TikTok reveals ‘election centres’ to tackle EU disinformation

  • February 14, 2024

The social media app plans to work with local electoral commissions to provide ‘trusted and authoritative information’ ahead of 2024 European elections.

TikTok has shared details on a new in-app initiative to help users get factual information during 2024 elections across the EU.

The social media app said it will launch an Election Centre in its app next month for each of the 27 EU member states. TikTok said it will work with local electoral commissions and civil society organisations to provide “trusted and authoritative information” for users.

“This initiative is just one element of a wider strategy to ensure that TikTok remains a creative, safe and civil place for our community during the election period,” said Kevin Morgan, TikTok’s head of safety and integrity for EMEA.

Morgan said videos that are related to European elections will be labelled to direct users to their relevant Election Centre. The app will also add reminders to certain hashtags to encourage users to “follow our rules, verify facts and report content they believe violates our Community Guidelines”.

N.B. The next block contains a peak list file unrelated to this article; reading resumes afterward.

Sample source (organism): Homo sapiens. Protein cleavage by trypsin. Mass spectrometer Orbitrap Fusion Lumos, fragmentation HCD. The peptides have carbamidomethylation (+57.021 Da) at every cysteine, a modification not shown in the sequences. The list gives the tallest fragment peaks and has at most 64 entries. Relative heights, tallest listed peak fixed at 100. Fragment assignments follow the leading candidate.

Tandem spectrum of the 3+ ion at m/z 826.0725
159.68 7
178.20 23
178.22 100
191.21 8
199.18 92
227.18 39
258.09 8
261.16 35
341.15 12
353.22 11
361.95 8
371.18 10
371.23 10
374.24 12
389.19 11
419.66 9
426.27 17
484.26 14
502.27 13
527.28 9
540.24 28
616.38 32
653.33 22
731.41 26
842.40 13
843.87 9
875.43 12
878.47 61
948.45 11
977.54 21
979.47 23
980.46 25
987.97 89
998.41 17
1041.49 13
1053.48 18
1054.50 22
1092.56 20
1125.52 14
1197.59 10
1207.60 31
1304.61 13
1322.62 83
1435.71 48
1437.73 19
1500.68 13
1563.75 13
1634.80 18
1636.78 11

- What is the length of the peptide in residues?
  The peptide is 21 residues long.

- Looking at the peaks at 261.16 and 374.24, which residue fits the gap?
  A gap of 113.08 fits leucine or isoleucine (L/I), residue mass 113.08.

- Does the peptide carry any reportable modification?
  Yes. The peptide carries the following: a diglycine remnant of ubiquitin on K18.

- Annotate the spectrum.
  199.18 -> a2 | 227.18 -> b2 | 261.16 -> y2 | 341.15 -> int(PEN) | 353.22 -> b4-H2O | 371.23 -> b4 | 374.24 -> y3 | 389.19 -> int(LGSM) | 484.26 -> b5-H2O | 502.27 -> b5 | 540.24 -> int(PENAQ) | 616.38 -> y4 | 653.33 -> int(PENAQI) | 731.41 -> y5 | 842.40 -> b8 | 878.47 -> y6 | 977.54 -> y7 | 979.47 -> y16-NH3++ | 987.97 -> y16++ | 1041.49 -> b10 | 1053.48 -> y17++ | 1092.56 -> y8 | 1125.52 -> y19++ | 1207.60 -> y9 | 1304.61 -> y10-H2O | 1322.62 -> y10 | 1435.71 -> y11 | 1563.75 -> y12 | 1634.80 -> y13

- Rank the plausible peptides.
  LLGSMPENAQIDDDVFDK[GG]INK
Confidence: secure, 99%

TikTok said it will also establish a dedicated “mission control” space in its Dublin office ahead of EU elections to “maximise the effectiveness of our work in the run-up to – and during – the elections”.

The company said it already works with nine fact-checking organisations in Europe who assess the accuracy of content in 18 European languages. TikTok also claims to have more than 6,000 people “dedicated to moderating EU language content”.

Some of the measures the social media app claims to conduct include deterring operations that attempt covert influence during elections and tackling the spread of misleading AI-generated content. An AI-generated voice of US president Joe Biden has been causing disruptions in the US through fraudulent calls that urge people not to vote.

But while TikTok is sharing efforts to prevent election disinformation and upgrade its data security practices in Europe, the company is also challenging aspects of the EU’s Digital Services Act (DSA).  Meta and TikTok are currently challenging fees they must pay EU regulators tasked with enforcing DSA moderation rules, The Verge reports.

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